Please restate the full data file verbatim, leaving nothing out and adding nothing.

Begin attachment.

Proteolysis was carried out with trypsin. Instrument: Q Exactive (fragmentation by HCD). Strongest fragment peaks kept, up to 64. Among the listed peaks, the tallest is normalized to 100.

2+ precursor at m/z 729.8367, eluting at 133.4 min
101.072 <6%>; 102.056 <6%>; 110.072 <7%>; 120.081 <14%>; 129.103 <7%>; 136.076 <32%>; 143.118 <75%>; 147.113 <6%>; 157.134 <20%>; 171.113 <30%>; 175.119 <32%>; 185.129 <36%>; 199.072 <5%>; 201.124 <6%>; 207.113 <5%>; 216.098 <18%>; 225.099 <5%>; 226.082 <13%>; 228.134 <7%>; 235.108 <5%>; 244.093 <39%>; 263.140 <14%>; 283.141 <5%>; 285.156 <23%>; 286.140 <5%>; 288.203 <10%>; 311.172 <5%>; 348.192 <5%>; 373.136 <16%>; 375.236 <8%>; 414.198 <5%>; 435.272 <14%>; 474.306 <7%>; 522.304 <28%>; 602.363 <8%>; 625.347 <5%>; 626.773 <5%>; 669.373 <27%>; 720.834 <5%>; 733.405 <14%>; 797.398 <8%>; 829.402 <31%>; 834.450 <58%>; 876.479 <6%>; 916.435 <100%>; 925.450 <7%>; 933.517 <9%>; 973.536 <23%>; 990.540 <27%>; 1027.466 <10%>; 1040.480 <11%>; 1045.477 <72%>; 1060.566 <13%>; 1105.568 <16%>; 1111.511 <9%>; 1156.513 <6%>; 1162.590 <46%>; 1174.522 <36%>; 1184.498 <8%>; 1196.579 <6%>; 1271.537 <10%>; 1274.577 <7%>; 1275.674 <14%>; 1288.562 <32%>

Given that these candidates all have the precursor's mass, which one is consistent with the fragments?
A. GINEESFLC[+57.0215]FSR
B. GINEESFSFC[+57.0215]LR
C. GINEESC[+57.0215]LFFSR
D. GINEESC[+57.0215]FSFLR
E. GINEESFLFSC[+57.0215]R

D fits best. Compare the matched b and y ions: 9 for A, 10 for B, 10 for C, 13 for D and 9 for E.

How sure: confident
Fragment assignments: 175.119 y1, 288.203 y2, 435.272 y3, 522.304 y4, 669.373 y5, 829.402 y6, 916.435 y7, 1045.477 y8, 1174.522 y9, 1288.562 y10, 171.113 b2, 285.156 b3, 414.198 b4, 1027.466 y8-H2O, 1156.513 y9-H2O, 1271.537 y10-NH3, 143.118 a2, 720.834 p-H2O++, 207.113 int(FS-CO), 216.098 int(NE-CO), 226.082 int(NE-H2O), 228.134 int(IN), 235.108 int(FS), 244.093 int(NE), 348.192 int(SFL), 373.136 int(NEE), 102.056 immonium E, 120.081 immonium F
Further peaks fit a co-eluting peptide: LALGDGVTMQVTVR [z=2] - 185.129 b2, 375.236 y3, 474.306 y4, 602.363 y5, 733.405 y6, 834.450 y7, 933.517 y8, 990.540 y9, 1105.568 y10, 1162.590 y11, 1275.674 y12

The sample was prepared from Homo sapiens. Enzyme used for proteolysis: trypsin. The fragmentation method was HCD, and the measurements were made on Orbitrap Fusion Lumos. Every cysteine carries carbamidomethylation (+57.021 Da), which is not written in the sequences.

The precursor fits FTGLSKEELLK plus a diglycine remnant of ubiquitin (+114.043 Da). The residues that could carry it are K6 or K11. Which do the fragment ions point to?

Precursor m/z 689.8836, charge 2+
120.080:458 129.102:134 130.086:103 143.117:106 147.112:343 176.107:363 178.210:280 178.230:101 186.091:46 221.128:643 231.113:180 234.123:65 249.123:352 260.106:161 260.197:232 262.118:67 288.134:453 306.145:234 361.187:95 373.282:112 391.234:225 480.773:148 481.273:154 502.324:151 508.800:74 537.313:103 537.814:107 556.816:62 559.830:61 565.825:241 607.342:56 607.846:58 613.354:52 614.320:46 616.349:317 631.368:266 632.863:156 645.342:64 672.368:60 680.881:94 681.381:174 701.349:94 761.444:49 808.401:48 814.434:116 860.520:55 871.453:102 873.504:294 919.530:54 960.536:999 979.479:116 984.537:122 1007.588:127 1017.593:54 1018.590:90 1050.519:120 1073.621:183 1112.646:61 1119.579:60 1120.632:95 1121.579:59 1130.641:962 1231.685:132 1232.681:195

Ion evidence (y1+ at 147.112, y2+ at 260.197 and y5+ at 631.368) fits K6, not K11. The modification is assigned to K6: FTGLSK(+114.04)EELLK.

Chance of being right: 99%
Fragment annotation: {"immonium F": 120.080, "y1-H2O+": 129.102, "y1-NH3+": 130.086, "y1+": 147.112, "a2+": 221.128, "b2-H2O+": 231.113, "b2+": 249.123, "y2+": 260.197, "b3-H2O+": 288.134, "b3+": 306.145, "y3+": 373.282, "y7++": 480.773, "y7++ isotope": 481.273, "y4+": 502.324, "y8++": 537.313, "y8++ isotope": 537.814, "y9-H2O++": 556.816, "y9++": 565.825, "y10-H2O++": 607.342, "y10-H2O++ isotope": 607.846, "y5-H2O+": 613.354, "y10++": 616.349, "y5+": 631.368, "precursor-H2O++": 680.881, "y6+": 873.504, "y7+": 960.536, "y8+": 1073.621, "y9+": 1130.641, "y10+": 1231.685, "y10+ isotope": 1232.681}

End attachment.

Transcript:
Proteolysis was carried out with trypsin. Instrument: Q Exactive (fragmentation by HCD). Strongest fragment peaks kept, up to 64. Among the listed peaks, the tallest is normalized to 100.

2+ precursor at m/z 729.8367, eluting at 133.4 min
101.072 <6%>; 102.056 <6%>; 110.072 <7%>; 120.081 <14%>; 129.103 <7%>; 136.076 <32%>; 143.118 <75%>; 147.113 <6%>; 157.134 <20%>; 171.113 <30%>; 175.119 <32%>; 185.129 <36%>; 199.072 <5%>; 201.124 <6%>; 207.113 <5%>; 216.098 <18%>; 225.099 <5%>; 226.082 <13%>; 228.134 <7%>; 235.108 <5%>; 244.093 <39%>; 263.140 <14%>; 283.141 <5%>; 285.156 <23%>; 286.140 <5%>; 288.203 <10%>; 311.172 <5%>; 348.192 <5%>; 373.136 <16%>; 375.236 <8%>; 414.198 <5%>; 435.272 <14%>; 474.306 <7%>; 522.304 <28%>; 602.363 <8%>; 625.347 <5%>; 626.773 <5%>; 669.373 <27%>; 720.834 <5%>; 733.405 <14%>; 797.398 <8%>; 829.402 <31%>; 834.450 <58%>; 876.479 <6%>; 916.435 <100%>; 925.450 <7%>; 933.517 <9%>; 973.536 <23%>; 990.540 <27%>; 1027.466 <10%>; 1040.480 <11%>; 1045.477 <72%>; 1060.566 <13%>; 1105.568 <16%>; 1111.511 <9%>; 1156.513 <6%>; 1162.590 <46%>; 1174.522 <36%>; 1184.498 <8%>; 1196.579 <6%>; 1271.537 <10%>; 1274.577 <7%>; 1275.674 <14%>; 1288.562 <32%>

Given that these candidates all have the precursor's mass, which one is consistent with the fragments?
A. GINEESFLC[+57.0215]FSR
B. GINEESFSFC[+57.0215]LR
C. GINEESC[+57.0215]LFFSR
D. GINEESC[+57.0215]FSFLR
E. GINEESFLFSC[+57.0215]R

D fits best. Compare the matched b and y ions: 9 for A, 10 for B, 10 for C, 13 for D and 9 for E.

How sure: confident
Fragment assignments: 175.119 y1, 288.203 y2, 435.272 y3, 522.304 y4, 669.373 y5, 829.402 y6, 916.435 y7, 1045.477 y8, 1174.522 y9, 1288.562 y10, 171.113 b2, 285.156 b3, 414.198 b4, 1027.466 y8-H2O, 1156.513 y9-H2O, 1271.537 y10-NH3, 143.118 a2, 720.834 p-H2O++, 207.113 int(FS-CO), 216.098 int(NE-CO), 226.082 int(NE-H2O), 228.134 int(IN), 235.108 int(FS), 244.093 int(NE), 348.192 int(SFL), 373.136 int(NEE), 102.056 immonium E, 120.081 immonium F
Further peaks fit a co-eluting peptide: LALGDGVTMQVTVR [z=2] - 185.129 b2, 375.236 y3, 474.306 y4, 602.363 y5, 733.405 y6, 834.450 y7, 933.517 y8, 990.540 y9, 1105.568 y10, 1162.590 y11, 1275.674 y12

The sample was prepared from Homo sapiens. Enzyme used for proteolysis: trypsin. The fragmentation method was HCD, and the measurements were made on Orbitrap Fusion Lumos. Every cysteine carries carbamidomethylation (+57.021 Da), which is not written in the sequences.

The precursor fits FTGLSKEELLK plus a diglycine remnant of ubiquitin (+114.043 Da). The residues that could carry it are K6 or K11. Which do the fragment ions point to?

Precursor m/z 689.8836, charge 2+
120.080:458 129.102:134 130.086:103 143.117:106 147.112:343 176.107:363 178.210:280 178.230:101 186.091:46 221.128:643 231.113:180 234.123:65 249.123:352 260.106:161 260.197:232 262.118:67 288.134:453 306.145:234 361.187:95 373.282:112 391.234:225 480.773:148 481.273:154 502.324:151 508.800:74 537.313:103 537.814:107 556.816:62 559.830:61 565.825:241 607.342:56 607.846:58 613.354:52 614.320:46 616.349:317 631.368:266 632.863:156 645.342:64 672.368:60 680.881:94 681.381:174 701.349:94 761.444:49 808.401:48 814.434:116 860.520:55 871.453:102 873.504:294 919.530:54 960.536:999 979.479:116 984.537:122 1007.588:127 1017.593:54 1018.590:90 1050.519:120 1073.621:183 1112.646:61 1119.579:60 1120.632:95 1121.579:59 1130.641:962 1231.685:132 1232.681:195

Ion evidence (y1+ at 147.112, y2+ at 260.197 and y5+ at 631.368) fits K6, not K11. The modification is assigned to K6: FTGLSK(+114.04)EELLK.

Chance of being right: 99%
Fragment annotation: {"immonium F": 120.080, "y1-H2O+": 129.102, "y1-NH3+": 130.086, "y1+": 147.112, "a2+": 221.128, "b2-H2O+": 231.113, "b2+": 249.123, "y2+": 260.197, "b3-H2O+": 288.134, "b3+": 306.145, "y3+": 373.282, "y7++": 480.773, "y7++ isotope": 481.273, "y4+": 502.324, "y8++": 537.313, "y8++ isotope": 537.814, "y9-H2O++": 556.816, "y9++": 565.825, "y10-H2O++": 607.342, "y10-H2O++ isotope": 607.846, "y5-H2O+": 613.354, "y10++": 616.349, "y5+": 631.368, "precursor-H2O++": 680.881, "y6+": 873.504, "y7+": 960.536, "y8+": 1073.621, "y9+": 1130.641, "y10+": 1231.685, "y10+ isotope": 1232.681}